At long last, Barack Obama has found himself in a pickle he can't blame on George W. Bush.

For a long time, his failure to revive the economy was due to the mess he inherited. Then, when the recession hung on, it was because the mess he inherited was even more serious than he ever imagined.

When he caught Osama bin Laden, he did not say it was because of the protocols George W. Bush had created, but rather acted as if he led the SEAL team in person. But in Benghazi, Libya, he has created a mess of his own out of a circumstance that, though grim, was ripe with potential for leadership. He turned it instead into a rolling disaster that is now eating his campaign alive.

It wasn't Bush who said that the riots in Egypt and Libya -- the latter of which killed one U.S. Foreign Service officer, two SEALs and one ambassador -- were in reaction to one 12-minute video made last July and seen mainly on YouTube, rather than terror attacks by a resurgent al Qaeda that is not even slightly "on the ropes." It wasn't Bush who said to send out Susan Rice to repeat this on five Sunday talk shows. Nor was it Bush who told him to say it himself in his speech to the United Nations two weeks later, in which he attacked the attacks less than he did the video, which he bravely as ever condemned.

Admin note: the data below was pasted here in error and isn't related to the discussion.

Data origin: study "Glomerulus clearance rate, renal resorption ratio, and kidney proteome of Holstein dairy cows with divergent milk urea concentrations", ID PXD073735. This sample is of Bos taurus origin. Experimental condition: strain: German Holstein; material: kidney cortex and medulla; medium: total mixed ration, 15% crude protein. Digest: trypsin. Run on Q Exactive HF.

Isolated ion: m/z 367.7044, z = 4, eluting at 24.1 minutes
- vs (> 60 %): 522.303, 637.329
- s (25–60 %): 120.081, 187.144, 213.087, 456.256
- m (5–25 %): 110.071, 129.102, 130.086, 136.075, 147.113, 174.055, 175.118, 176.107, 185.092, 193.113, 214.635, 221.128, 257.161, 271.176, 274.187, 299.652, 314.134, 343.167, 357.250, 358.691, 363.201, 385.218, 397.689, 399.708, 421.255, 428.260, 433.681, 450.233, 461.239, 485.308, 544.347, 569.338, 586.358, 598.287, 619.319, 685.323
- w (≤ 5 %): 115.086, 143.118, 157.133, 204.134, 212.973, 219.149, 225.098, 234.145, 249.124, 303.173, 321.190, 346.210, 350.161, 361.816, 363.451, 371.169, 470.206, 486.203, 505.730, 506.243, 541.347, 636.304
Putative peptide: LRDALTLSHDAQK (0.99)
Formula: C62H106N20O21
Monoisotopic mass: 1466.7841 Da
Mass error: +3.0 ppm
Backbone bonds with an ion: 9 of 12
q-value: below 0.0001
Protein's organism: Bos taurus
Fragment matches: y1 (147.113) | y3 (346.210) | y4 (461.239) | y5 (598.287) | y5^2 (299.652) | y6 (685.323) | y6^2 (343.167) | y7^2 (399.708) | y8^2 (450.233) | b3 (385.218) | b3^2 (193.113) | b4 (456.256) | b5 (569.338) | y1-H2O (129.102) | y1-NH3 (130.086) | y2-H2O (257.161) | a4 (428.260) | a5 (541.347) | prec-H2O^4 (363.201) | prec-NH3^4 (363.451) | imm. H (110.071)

And surely, it wasn't Bush who told Obama to give some chilly remarks about four dead Americans, then quickly hop on the plane to Las Vegas to laugh it up with a collection of millionaire airheads, as if he hadn't a care in the world. Bush didn't say to go on "The View" instead of meeting world leaders. Oddly enough, this is the single attack on this country that did not result in a bump in the polls for the man in the White House. Obama doubtless is wondering why.

Why indeed? Because he has no idea what it means to be president, and this crisis is stripping him bare. The man who redesigned the presidential seal and the American flag as his personal symbols is the one who saw the attacks as a threat to his claim that war was receding, and made up the ludicrous tale of the video to keep this illusion alive.

Of course, he flew off to fundraise without meeting his National Security Council (as David Axelrod verified). The right thing would have been to stay home, immerse himself in and take hold of the crisis, say something went wrong and vow to do better, and ask for the country's support while he did. This never occurred to the Boy Wonder, who lost his big chance to nail down the election, which by now is forever gone.

Of course, the right thing would have also been politic, as Bob Woodward on Sunday averred: "[When] an ambassador is killed, the president should be more proactive and be out there. He can go ... five minutes in the White House briefing room and say this is really serious; we're going to get to the bottom of it; we don't have the answers. And all of this could have been nipped in the bud."

It wasn't. He didn't. And now he is losing. When he does, he'll blame Bush.

Examiner Columnist Noemie Emery is contributing editor to The Weekly Standard and author of "Great Expectations: The Troubled Lives of Political Families."